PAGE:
Following the outbreak of the pandemic, the EU finds itself at a historic juncture. The adoption of an ambitious recovery instrument offers a golden opportunity to go beyond ‘business as usual’ and forge a new social contract. Putting the public interest at the heart of the recovery strategy can prove a game-changer for progressive politics.
The outbreak of the Covid-19 pandemic caught everyone unprepared, and the EU was no exception. After scrambling to secure medical equipment for its citizens and as the virus spread throughout the world, confusion was over time replaced with decisiveness. Last summer, the EU delivered on its promise to equip its member states with the financial tools needed to rebuild our fractured economies and dislocated societies. Along with the seven-year budget agreement came Next Generation EU (NGEU), a policy instrument that combined old-fashioned loans with grants derived from Commission-led borrowing on behalf of the Union. It was a historic decision that responded to the call of the moment. As I have argued elsewhere, the crisis represents a critical juncture for the EU and its future trajectory. Its response so far has been proportionate and innovative, if not as ambitious as many would have hoped.
A golden opportunity
Almost a year after the historic July 2020 summit that delivered NGEU, member states are submitting their recovery plans to the Commission and the ball starts to roll. Money has been made available, EU quantitative targets on digitalisation and the green economy have been set, and the number-crunching has begun. If all goes according to plan, member states will receive financial support by early autumn.
How do member states make use of the available funds? This is a question much bigger than the technical details concerning the merits of each project. It is a deeply political question, the repercussions of which will be with us for a long time. Failure to make good use of the recovery funds will not merely mean a good opportunity gone to waste. It will strengthen Euroscepticism by way of accusations against the Brussels ‘machine’; it will reinforce the argument first raised by the ‘frugals’ last summer on fiscal irresponsibility and the wastefulness associated with thinking out of the box; and it will erode the necessary trust between member states to continue the path of high-level political cooperation to achieve shared objectives, especially because the Council maintains the ultimate say in signing off the national plans.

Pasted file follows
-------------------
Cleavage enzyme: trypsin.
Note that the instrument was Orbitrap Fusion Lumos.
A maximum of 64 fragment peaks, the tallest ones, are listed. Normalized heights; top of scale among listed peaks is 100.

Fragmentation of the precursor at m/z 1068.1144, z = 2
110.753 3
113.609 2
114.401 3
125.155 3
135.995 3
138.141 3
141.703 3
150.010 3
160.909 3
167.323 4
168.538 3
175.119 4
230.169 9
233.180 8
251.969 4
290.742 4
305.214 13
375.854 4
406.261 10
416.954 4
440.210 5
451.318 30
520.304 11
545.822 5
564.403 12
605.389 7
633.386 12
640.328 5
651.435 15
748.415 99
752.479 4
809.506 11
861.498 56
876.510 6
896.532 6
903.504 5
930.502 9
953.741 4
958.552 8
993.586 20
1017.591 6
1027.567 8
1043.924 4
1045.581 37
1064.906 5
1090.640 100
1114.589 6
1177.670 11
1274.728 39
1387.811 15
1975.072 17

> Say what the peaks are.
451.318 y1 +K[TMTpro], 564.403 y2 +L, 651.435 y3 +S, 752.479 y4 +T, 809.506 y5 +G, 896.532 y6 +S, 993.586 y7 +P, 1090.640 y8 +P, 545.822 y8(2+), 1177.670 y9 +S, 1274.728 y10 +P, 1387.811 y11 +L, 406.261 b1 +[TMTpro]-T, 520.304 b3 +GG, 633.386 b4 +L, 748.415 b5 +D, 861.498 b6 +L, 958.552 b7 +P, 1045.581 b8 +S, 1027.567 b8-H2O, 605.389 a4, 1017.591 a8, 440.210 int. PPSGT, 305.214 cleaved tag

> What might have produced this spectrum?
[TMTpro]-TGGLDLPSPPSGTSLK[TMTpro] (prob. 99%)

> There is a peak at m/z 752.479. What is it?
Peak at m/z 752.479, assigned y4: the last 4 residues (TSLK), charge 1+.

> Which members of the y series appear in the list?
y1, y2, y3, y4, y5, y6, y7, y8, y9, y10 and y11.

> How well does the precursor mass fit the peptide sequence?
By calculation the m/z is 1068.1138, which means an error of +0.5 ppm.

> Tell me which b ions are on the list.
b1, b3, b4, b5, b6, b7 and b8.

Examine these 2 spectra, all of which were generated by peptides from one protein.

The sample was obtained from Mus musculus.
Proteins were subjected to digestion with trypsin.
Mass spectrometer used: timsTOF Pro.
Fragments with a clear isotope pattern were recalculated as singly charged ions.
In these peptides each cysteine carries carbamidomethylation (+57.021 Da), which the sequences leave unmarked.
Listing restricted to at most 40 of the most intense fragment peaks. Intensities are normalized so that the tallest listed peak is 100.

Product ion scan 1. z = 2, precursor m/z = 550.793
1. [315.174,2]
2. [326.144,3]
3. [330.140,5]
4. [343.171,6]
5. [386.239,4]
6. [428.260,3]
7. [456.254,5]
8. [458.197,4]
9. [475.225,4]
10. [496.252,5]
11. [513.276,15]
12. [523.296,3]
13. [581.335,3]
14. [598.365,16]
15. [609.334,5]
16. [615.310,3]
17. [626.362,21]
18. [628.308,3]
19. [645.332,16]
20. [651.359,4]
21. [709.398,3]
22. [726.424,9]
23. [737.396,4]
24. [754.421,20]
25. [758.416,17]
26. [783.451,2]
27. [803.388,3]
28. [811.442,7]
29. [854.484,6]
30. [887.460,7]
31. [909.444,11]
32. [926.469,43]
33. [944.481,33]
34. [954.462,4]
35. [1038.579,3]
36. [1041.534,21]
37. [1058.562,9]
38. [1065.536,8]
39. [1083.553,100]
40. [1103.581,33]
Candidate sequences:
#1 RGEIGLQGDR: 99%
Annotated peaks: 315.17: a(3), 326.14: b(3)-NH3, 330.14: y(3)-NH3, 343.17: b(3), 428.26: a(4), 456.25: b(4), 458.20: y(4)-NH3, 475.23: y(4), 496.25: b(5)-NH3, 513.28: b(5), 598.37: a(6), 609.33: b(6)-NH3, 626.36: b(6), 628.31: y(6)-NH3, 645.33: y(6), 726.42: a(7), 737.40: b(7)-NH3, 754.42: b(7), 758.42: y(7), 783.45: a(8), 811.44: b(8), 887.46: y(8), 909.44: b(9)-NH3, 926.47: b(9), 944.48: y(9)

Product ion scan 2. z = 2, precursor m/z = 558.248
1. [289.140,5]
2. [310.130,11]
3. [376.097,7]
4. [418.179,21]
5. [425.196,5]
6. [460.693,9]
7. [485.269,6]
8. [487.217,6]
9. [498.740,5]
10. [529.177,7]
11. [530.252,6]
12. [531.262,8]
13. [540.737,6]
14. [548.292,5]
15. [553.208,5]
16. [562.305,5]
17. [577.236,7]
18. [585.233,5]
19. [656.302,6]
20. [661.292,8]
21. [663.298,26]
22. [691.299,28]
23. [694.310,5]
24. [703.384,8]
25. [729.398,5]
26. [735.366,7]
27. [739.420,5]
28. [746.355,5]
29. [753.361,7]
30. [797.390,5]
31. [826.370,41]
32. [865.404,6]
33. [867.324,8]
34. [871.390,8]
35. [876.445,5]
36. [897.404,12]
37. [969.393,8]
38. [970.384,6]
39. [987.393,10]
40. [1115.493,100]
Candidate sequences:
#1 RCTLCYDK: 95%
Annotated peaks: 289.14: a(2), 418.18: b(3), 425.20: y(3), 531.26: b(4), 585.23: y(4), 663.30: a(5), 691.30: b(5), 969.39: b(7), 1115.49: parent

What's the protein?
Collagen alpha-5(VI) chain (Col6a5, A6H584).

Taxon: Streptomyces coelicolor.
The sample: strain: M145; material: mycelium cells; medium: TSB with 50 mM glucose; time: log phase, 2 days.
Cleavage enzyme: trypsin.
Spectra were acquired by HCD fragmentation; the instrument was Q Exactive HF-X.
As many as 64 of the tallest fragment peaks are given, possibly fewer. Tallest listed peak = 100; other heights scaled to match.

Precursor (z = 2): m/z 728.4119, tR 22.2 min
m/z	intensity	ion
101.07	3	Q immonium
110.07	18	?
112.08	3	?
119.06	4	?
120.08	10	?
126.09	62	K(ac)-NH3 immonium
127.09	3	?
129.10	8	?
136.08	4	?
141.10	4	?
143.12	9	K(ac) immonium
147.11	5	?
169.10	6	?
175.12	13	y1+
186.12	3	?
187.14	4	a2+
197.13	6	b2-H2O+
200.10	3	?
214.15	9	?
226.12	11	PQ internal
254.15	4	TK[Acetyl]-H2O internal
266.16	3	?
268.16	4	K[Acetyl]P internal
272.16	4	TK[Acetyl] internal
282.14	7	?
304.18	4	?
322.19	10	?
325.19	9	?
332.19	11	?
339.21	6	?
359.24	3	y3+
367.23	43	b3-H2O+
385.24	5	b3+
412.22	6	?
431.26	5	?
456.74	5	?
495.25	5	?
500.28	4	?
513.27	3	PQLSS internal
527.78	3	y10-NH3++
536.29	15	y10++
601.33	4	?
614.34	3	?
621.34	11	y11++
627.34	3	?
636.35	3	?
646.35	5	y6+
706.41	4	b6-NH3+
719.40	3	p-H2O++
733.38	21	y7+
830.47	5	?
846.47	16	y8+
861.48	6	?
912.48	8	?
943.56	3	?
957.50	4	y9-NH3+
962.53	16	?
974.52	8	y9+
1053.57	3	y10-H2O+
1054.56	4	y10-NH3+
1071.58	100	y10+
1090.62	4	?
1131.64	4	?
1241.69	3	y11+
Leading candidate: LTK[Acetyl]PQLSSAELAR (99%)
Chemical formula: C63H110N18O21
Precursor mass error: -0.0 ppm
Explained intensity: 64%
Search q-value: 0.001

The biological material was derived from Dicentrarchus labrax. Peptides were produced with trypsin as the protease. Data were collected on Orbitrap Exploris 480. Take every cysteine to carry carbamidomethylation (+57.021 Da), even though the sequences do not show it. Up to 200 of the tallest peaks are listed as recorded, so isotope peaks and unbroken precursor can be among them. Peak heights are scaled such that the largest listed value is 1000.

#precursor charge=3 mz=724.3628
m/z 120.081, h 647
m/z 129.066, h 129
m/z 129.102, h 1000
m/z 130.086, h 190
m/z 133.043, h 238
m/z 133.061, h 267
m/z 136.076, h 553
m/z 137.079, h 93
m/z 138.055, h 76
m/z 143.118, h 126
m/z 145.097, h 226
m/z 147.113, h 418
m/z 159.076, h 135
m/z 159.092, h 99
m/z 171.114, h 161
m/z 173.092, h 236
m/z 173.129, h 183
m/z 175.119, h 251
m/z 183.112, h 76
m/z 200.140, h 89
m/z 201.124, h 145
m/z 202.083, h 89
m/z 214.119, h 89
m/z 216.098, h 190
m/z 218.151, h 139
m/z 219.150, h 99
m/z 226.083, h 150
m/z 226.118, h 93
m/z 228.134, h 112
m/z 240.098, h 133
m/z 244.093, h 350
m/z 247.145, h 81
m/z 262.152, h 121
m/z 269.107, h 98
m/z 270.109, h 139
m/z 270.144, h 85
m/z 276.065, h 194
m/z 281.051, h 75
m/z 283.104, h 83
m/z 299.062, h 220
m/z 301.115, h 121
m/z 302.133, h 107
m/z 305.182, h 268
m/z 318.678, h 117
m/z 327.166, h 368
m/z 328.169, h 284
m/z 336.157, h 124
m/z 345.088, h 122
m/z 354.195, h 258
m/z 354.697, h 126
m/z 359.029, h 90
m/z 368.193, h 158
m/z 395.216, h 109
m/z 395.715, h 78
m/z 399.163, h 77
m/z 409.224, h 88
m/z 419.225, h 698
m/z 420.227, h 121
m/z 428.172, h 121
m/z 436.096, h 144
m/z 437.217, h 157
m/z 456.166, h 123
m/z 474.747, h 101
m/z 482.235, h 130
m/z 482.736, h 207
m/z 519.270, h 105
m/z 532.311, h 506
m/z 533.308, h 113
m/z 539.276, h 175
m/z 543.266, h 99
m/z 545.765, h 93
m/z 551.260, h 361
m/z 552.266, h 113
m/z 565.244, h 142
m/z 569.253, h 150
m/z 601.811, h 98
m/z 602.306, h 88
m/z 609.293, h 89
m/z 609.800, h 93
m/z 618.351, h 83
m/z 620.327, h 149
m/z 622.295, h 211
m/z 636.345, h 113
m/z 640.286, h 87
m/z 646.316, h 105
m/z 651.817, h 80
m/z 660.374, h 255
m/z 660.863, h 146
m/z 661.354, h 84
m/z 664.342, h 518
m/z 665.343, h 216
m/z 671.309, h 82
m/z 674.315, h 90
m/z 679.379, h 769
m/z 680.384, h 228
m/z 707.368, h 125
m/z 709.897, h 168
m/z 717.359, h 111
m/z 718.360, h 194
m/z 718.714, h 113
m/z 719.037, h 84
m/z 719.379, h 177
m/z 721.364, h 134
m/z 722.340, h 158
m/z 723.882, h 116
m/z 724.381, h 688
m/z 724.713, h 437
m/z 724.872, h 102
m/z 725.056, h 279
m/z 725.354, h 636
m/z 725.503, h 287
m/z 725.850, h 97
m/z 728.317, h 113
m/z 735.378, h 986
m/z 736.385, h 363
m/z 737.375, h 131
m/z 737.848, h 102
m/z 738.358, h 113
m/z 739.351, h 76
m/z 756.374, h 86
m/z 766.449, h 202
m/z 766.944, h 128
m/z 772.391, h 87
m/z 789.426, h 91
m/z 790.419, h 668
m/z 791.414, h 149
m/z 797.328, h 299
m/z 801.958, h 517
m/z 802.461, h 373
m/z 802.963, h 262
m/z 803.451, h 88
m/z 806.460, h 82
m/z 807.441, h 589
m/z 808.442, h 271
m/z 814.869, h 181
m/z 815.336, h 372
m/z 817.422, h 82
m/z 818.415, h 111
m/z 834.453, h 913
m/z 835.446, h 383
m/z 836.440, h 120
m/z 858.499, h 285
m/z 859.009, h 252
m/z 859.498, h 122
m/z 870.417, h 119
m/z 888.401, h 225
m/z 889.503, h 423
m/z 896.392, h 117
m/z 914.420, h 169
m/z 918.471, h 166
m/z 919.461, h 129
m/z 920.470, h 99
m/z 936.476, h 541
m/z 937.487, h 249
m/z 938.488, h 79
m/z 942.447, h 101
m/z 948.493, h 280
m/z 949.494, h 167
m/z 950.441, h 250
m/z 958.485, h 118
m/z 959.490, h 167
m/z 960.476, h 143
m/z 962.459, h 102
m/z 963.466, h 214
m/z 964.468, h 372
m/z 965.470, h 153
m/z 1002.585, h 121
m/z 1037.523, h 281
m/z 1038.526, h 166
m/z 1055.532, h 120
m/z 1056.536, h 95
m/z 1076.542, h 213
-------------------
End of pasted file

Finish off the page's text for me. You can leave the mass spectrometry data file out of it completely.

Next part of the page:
Gloomy scenarios should be the last thing on policy-makers’ minds. This is a test case for European resilience, as well as for good management and administration. Above all, however, it is a golden opportunity to set the stage for more ambitious reforms in EU governance and transform the paradigm of economic orthodoxy that has dominated policymaking for far too long. Progressives are offered the opportunity to demonstrate that their politics matters and that it can make a difference in peoples’ lives.
At a symbolic level, the recovery funds are a potential harbinger of a new progressive agenda that can shape politics for years to come. In the aftermath of the global financial crisis, and save for a brief Keynesian moment in 2008-09, neoliberal voices shaped the politics and economics of the post-crisis world. The pandemic has changed all that: the state is now back, and even conservative administrations accept the need for large-scale state intervention to address the pandemic’s fallout.